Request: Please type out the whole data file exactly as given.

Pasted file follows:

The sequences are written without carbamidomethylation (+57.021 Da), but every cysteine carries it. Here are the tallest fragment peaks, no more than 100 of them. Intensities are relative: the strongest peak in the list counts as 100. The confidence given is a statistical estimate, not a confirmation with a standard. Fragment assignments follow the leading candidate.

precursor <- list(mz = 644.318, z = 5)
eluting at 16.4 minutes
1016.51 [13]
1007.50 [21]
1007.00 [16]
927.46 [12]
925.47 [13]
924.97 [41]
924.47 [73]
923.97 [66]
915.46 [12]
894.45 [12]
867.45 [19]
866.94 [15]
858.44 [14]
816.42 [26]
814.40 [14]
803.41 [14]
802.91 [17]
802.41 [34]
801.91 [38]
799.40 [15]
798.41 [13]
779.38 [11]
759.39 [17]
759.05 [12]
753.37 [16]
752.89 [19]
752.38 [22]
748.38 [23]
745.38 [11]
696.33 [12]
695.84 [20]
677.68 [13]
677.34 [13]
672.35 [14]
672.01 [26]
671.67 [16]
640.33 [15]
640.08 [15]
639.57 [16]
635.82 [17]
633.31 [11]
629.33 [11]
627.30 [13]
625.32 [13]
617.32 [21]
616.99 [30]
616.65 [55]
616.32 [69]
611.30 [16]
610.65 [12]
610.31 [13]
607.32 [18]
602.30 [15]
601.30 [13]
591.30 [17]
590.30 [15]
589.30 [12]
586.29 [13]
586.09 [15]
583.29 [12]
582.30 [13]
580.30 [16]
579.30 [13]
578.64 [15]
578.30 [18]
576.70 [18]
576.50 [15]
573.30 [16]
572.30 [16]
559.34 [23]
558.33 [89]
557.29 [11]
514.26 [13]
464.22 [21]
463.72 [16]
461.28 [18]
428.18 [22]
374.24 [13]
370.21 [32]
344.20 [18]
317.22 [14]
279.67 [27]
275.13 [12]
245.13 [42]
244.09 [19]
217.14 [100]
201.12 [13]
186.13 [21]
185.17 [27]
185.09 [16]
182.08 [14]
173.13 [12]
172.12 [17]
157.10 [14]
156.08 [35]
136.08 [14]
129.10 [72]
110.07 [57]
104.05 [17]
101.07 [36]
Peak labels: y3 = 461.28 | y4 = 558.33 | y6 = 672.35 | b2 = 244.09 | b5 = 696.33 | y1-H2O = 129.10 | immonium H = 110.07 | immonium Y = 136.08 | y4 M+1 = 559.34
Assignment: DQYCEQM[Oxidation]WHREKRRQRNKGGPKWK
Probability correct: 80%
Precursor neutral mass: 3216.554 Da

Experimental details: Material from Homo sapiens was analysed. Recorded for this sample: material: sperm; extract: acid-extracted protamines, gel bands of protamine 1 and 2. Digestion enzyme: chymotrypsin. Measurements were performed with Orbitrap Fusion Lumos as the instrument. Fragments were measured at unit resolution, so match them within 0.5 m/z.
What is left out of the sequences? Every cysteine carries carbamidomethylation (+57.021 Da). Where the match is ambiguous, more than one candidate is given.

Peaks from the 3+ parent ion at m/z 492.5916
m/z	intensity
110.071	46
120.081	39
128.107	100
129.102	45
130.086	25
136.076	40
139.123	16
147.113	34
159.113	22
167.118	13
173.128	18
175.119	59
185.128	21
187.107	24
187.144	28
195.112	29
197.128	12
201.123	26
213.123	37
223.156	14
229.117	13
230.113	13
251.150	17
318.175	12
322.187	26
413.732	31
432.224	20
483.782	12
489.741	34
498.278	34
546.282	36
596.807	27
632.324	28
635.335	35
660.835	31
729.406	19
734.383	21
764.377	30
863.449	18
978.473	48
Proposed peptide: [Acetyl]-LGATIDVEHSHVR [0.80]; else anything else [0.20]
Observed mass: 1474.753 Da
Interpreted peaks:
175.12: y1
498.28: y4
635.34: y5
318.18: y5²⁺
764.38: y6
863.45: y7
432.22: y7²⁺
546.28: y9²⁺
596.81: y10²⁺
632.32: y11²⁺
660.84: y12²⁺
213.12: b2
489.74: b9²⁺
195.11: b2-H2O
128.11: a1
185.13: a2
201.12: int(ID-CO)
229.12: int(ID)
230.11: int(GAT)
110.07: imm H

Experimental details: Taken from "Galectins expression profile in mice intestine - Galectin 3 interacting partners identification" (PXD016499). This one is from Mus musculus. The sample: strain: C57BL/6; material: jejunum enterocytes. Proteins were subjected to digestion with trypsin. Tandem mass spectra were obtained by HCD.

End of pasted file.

The sequences are written without carbamidomethylation (+57.021 Da), but every cysteine carries it. Here are the tallest fragment peaks, no more than 100 of them. Intensities are relative: the strongest peak in the list counts as 100. The confidence given is a statistical estimate, not a confirmation with a standard. Fragment assignments follow the leading candidate.

precursor <- list(mz = 644.318, z = 5)
eluting at 16.4 minutes
1016.51 [13]
1007.50 [21]
1007.00 [16]
927.46 [12]
925.47 [13]
924.97 [41]
924.47 [73]
923.97 [66]
915.46 [12]
894.45 [12]
867.45 [19]
866.94 [15]
858.44 [14]
816.42 [26]
814.40 [14]
803.41 [14]
802.91 [17]
802.41 [34]
801.91 [38]
799.40 [15]
798.41 [13]
779.38 [11]
759.39 [17]
759.05 [12]
753.37 [16]
752.89 [19]
752.38 [22]
748.38 [23]
745.38 [11]
696.33 [12]
695.84 [20]
677.68 [13]
677.34 [13]
672.35 [14]
672.01 [26]
671.67 [16]
640.33 [15]
640.08 [15]
639.57 [16]
635.82 [17]
633.31 [11]
629.33 [11]
627.30 [13]
625.32 [13]
617.32 [21]
616.99 [30]
616.65 [55]
616.32 [69]
611.30 [16]
610.65 [12]
610.31 [13]
607.32 [18]
602.30 [15]
601.30 [13]
591.30 [17]
590.30 [15]
589.30 [12]
586.29 [13]
586.09 [15]
583.29 [12]
582.30 [13]
580.30 [16]
579.30 [13]
578.64 [15]
578.30 [18]
576.70 [18]
576.50 [15]
573.30 [16]
572.30 [16]
559.34 [23]
558.33 [89]
557.29 [11]
514.26 [13]
464.22 [21]
463.72 [16]
461.28 [18]
428.18 [22]
374.24 [13]
370.21 [32]
344.20 [18]
317.22 [14]
279.67 [27]
275.13 [12]
245.13 [42]
244.09 [19]
217.14 [100]
201.12 [13]
186.13 [21]
185.17 [27]
185.09 [16]
182.08 [14]
173.13 [12]
172.12 [17]
157.10 [14]
156.08 [35]
136.08 [14]
129.10 [72]
110.07 [57]
104.05 [17]
101.07 [36]
Peak labels: y3 = 461.28 | y4 = 558.33 | y6 = 672.35 | b2 = 244.09 | b5 = 696.33 | y1-H2O = 129.10 | immonium H = 110.07 | immonium Y = 136.08 | y4 M+1 = 559.34
Assignment: DQYCEQM[Oxidation]WHREKRRQRNKGGPKWK
Probability correct: 80%
Precursor neutral mass: 3216.554 Da

Experimental details: Material from Homo sapiens was analysed. Recorded for this sample: material: sperm; extract: acid-extracted protamines, gel bands of protamine 1 and 2. Digestion enzyme: chymotrypsin. Measurements were performed with Orbitrap Fusion Lumos as the instrument. Fragments were measured at unit resolution, so match them within 0.5 m/z.
What is left out of the sequences? Every cysteine carries carbamidomethylation (+57.021 Da). Where the match is ambiguous, more than one candidate is given.

Peaks from the 3+ parent ion at m/z 492.5916
m/z	intensity
110.071	46
120.081	39
128.107	100
129.102	45
130.086	25
136.076	40
139.123	16
147.113	34
159.113	22
167.118	13
173.128	18
175.119	59
185.128	21
187.107	24
187.144	28
195.112	29
197.128	12
201.123	26
213.123	37
223.156	14
229.117	13
230.113	13
251.150	17
318.175	12
322.187	26
413.732	31
432.224	20
483.782	12
489.741	34
498.278	34
546.282	36
596.807	27
632.324	28
635.335	35
660.835	31
729.406	19
734.383	21
764.377	30
863.449	18
978.473	48
Proposed peptide: [Acetyl]-LGATIDVEHSHVR [0.80]; else anything else [0.20]
Observed mass: 1474.753 Da
Interpreted peaks:
175.12: y1
498.28: y4
635.34: y5
318.18: y5²⁺
764.38: y6
863.45: y7
432.22: y7²⁺
546.28: y9²⁺
596.81: y10²⁺
632.32: y11²⁺
660.84: y12²⁺
213.12: b2
489.74: b9²⁺
195.11: b2-H2O
128.11: a1
185.13: a2
201.12: int(ID-CO)
229.12: int(ID)
230.11: int(GAT)
110.07: imm H

Experimental details: Taken from "Galectins expression profile in mice intestine - Galectin 3 interacting partners identification" (PXD016499). This one is from Mus musculus. The sample: strain: C57BL/6; material: jejunum enterocytes. Proteins were subjected to digestion with trypsin. Tandem mass spectra were obtained by HCD.